“Peter? I don’t know, I kind of like, Simon, calling you Peter would just seem strange, especially when I was whispering sweet nothings in your ear, I’d feel like I was cheating on the Simon I married.”.
“As long as it’s me you are whispering sweet nothings to, you can call me anything you like, but I don’t think the entire Peter thing is going to catch on. I’d have to wear a sign, “The fisherman formerly known as Simon”.
I had been telling Esther about my encounter with Jesus the night before and she was bubbling with questions.
What was he like? Do we have any friends in common? Is he married? What did he mean by changing the world?
“He’s just a guy, kind of average looking, but with mesmerizing eyes, I know that seems a little strange to be talking about another man’s eyes but there was just something there like he had looked into eternity, and when he spoke, it was riveting. He wasn’t loud or angry sounding, but everyone one in the room was hanging on every word that he said.”
“I knew most of the others in the room, but I didn’t get the sense that they were long-time friends of his, it was like we were all just getting acquainted, except maybe the other Simon, the one he kept calling “The Zealot”, they seemed to have some shared history.
And there was no talk of a wife or a girlfriend and don’t go playing matchmaker. ”
“But. . .”
“No buts and I probably won’t be seeing him again, Andrew will move on to the next messiah and this Jesus will go back to making tables in Nazareth, and probably for the best. From the little, I heard last night his teaching is bound to make some people cranky.”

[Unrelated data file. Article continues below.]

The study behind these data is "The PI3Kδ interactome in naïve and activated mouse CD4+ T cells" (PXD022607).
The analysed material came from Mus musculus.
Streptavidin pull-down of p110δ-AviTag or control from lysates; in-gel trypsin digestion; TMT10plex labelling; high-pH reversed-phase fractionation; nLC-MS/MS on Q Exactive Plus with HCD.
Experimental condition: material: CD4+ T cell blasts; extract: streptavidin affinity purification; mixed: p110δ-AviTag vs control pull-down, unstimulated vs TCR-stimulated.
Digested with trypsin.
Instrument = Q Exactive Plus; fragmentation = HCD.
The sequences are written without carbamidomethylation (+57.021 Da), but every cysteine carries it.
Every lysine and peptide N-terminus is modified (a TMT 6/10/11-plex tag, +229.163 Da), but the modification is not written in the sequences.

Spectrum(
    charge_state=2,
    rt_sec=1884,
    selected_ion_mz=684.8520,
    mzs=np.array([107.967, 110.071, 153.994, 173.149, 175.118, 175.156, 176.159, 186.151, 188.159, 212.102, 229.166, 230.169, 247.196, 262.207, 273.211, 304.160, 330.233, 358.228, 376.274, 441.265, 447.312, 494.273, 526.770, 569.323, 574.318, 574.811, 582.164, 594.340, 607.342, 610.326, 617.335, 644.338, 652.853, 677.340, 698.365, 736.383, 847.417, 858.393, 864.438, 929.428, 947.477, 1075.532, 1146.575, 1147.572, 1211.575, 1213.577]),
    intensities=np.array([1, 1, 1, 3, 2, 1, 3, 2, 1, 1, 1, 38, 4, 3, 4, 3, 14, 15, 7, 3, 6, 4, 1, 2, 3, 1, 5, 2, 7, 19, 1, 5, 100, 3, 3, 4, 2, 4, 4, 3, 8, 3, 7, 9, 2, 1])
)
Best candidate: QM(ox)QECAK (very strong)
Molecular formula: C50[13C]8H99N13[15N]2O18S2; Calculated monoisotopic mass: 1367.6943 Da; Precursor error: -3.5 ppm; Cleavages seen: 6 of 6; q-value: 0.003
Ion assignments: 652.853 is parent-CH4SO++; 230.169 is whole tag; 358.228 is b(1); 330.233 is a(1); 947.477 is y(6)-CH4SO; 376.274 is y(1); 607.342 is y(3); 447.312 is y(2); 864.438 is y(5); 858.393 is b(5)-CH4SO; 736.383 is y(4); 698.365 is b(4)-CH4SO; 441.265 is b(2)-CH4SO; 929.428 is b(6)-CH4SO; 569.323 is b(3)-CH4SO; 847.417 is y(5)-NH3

And it seemed like I called it right. Everything seemed to return to normal, whatever normal was.
John continued to preach, but Andrew had connected with the group who met with Jesus and their talk revolved around where Jesus was and what the future might hold for him. The consensus was that he was “it”, Whatever “it” was and that a brighter future lay with him. But nobody had seen him or heard tell of him since that first evening.
So, I spent the nights fishing and the days sleeping and doing the stuff that always needs to be done around the house, but my thoughts kept going back to Jesus and our conversation. Could he be the one who would change the world? And what would a changed world look like?
Andrew started calling me Peter, but I think it was just to get on my nerves. Sometimes pillow talk with Esther would drift to the carpenter, and I wondered why I couldn’t get him out of my thoughts.
And the days turned to weeks and still no word of Jesus, but there was a niggling thought that I hadn’t heard the last of him.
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